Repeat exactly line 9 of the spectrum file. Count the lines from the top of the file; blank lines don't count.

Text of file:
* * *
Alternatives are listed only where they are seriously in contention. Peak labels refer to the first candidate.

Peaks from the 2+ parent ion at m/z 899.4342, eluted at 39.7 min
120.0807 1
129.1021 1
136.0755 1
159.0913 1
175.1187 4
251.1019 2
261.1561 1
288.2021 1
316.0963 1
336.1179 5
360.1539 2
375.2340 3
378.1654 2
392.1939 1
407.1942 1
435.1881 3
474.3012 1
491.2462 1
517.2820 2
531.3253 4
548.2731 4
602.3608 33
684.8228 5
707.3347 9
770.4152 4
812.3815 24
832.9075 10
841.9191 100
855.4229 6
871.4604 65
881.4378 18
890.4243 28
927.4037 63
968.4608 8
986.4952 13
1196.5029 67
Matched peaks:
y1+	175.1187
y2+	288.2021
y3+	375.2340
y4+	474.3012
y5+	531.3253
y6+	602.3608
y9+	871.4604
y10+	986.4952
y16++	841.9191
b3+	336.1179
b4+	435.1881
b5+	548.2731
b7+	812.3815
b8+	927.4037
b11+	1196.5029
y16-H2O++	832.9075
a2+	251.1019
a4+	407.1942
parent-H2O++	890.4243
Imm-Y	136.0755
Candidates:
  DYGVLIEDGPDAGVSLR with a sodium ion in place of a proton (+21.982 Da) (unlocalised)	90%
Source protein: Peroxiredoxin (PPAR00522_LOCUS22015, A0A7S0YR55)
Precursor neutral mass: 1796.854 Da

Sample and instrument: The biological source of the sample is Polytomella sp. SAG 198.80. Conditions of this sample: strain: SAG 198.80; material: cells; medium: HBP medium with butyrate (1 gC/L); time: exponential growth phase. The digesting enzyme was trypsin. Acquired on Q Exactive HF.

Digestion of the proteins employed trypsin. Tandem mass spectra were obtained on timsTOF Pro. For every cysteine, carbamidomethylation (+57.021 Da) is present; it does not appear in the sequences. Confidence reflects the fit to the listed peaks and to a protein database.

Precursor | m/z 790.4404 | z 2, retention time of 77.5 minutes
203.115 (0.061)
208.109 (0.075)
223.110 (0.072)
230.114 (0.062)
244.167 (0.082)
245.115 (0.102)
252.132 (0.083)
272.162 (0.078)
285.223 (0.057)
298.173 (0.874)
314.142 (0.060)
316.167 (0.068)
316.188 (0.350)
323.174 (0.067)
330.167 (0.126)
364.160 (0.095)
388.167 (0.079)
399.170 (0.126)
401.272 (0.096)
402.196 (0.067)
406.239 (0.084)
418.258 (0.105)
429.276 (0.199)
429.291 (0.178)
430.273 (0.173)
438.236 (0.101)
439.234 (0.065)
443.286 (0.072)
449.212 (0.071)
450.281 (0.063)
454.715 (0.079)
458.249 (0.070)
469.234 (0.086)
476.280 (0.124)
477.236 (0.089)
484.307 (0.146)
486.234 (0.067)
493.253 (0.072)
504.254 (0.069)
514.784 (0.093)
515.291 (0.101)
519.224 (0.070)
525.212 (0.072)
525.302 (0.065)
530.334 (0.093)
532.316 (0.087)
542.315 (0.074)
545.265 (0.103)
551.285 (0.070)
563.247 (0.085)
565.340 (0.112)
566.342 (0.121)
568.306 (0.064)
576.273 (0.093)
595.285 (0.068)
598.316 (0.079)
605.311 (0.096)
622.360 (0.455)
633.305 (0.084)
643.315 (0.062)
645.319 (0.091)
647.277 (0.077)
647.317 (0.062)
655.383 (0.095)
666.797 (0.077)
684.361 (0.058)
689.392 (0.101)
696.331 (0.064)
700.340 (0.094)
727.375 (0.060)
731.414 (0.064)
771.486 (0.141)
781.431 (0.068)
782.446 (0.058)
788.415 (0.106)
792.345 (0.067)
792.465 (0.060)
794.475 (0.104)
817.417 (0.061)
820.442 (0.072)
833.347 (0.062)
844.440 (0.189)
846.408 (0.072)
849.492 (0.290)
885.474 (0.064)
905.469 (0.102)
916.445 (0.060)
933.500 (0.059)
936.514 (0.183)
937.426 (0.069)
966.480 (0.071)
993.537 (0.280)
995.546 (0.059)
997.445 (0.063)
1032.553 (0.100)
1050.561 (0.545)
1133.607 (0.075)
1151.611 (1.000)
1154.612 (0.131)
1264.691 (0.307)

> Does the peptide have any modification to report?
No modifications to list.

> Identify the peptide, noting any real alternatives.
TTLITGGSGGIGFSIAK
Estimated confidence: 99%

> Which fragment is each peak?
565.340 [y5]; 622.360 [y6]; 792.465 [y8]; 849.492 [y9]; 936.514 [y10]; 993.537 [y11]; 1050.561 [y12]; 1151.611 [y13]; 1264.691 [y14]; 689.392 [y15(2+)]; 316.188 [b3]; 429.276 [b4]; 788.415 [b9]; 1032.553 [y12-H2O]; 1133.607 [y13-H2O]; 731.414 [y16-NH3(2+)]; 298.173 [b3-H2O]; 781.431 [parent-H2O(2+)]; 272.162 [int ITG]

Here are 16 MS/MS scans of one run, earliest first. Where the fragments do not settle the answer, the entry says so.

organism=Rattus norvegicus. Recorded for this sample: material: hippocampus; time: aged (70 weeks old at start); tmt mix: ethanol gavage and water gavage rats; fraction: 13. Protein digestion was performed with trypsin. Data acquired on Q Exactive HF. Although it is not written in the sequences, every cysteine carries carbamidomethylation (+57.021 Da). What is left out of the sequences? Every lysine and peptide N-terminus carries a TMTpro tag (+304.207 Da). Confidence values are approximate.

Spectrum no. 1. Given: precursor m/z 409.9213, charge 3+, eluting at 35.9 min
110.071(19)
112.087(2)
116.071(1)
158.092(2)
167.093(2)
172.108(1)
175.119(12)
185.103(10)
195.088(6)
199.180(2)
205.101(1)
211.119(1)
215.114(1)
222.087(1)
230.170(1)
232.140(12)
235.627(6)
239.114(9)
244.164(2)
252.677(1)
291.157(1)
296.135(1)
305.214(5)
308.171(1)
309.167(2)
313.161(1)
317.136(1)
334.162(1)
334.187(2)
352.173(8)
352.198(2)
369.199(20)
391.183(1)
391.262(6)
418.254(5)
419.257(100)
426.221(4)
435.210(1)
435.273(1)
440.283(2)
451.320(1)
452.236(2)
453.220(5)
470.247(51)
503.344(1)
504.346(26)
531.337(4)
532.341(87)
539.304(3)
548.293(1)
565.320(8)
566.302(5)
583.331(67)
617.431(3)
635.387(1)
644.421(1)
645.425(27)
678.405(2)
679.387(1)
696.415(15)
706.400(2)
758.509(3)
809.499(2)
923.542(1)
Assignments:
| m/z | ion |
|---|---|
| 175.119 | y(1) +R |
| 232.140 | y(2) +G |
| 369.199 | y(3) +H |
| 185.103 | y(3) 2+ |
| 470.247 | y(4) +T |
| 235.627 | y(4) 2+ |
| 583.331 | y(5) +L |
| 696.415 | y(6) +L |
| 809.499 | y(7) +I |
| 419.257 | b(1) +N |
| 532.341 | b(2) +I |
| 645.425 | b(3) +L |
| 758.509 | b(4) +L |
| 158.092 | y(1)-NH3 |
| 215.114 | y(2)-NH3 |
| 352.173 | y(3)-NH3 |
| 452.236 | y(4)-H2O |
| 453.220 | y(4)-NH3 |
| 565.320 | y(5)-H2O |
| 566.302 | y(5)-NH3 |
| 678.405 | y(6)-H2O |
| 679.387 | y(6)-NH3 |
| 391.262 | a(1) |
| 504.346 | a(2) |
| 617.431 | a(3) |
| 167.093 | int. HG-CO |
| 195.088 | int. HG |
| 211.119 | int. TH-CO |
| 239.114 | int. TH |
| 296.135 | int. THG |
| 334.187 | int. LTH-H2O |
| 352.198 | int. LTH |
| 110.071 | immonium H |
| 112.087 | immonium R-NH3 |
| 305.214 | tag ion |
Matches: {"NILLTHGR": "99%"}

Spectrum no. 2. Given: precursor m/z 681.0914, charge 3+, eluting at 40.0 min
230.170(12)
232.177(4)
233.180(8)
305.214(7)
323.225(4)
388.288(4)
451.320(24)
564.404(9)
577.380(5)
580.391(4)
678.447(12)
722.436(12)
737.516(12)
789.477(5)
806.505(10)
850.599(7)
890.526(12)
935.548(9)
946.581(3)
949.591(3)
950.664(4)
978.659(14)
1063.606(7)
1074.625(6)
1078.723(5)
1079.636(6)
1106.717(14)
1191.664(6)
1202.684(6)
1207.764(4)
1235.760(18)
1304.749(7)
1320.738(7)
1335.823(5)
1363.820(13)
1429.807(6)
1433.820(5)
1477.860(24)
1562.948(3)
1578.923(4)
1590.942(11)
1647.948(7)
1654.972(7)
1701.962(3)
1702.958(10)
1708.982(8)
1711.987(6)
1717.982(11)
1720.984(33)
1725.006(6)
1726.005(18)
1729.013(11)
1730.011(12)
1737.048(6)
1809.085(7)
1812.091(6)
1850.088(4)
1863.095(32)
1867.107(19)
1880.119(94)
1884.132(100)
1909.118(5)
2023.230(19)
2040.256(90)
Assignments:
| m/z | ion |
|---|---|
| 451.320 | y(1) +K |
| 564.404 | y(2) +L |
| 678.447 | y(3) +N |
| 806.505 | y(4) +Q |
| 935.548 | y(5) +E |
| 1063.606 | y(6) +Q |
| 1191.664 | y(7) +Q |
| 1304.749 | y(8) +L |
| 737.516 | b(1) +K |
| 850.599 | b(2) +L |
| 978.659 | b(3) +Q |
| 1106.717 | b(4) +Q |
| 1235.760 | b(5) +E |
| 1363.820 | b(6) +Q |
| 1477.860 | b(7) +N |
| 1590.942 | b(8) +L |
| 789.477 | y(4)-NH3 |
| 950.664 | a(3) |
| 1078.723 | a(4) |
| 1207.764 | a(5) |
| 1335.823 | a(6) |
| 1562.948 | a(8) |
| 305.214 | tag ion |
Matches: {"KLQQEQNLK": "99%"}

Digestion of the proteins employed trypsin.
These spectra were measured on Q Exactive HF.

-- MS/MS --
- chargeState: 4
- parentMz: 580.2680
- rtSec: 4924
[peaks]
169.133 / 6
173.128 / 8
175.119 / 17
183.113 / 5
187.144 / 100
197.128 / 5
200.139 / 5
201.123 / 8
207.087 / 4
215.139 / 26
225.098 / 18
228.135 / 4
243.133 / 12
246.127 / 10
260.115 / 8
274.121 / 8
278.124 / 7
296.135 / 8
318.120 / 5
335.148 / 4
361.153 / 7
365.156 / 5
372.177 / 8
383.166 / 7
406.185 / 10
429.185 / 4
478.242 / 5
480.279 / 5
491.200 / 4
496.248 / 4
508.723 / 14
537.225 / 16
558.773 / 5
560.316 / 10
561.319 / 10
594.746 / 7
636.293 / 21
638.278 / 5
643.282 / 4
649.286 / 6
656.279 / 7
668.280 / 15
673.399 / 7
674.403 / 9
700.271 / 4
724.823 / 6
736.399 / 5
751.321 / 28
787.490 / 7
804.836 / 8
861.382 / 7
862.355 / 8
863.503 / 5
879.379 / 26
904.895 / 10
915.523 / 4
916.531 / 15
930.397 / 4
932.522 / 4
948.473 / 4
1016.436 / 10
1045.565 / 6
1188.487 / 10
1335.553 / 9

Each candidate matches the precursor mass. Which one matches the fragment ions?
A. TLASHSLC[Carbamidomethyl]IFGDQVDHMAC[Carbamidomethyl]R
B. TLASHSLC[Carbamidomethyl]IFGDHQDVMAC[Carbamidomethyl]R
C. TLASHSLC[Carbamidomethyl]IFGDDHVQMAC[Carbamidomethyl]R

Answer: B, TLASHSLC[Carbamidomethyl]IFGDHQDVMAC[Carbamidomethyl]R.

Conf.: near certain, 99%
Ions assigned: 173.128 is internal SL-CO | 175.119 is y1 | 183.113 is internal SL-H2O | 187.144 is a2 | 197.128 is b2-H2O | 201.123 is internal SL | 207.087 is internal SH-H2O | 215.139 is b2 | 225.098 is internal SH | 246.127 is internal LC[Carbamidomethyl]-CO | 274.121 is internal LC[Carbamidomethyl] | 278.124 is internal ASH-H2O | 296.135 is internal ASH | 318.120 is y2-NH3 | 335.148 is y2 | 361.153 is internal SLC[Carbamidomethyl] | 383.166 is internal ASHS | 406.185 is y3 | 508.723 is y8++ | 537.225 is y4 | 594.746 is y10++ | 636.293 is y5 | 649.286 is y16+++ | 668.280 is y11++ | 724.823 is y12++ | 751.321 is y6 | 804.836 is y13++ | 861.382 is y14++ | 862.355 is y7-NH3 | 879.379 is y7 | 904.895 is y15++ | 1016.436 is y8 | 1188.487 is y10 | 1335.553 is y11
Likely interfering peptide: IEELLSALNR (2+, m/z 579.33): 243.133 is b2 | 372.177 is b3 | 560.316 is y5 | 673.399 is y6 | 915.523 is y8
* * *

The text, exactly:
261.1561 1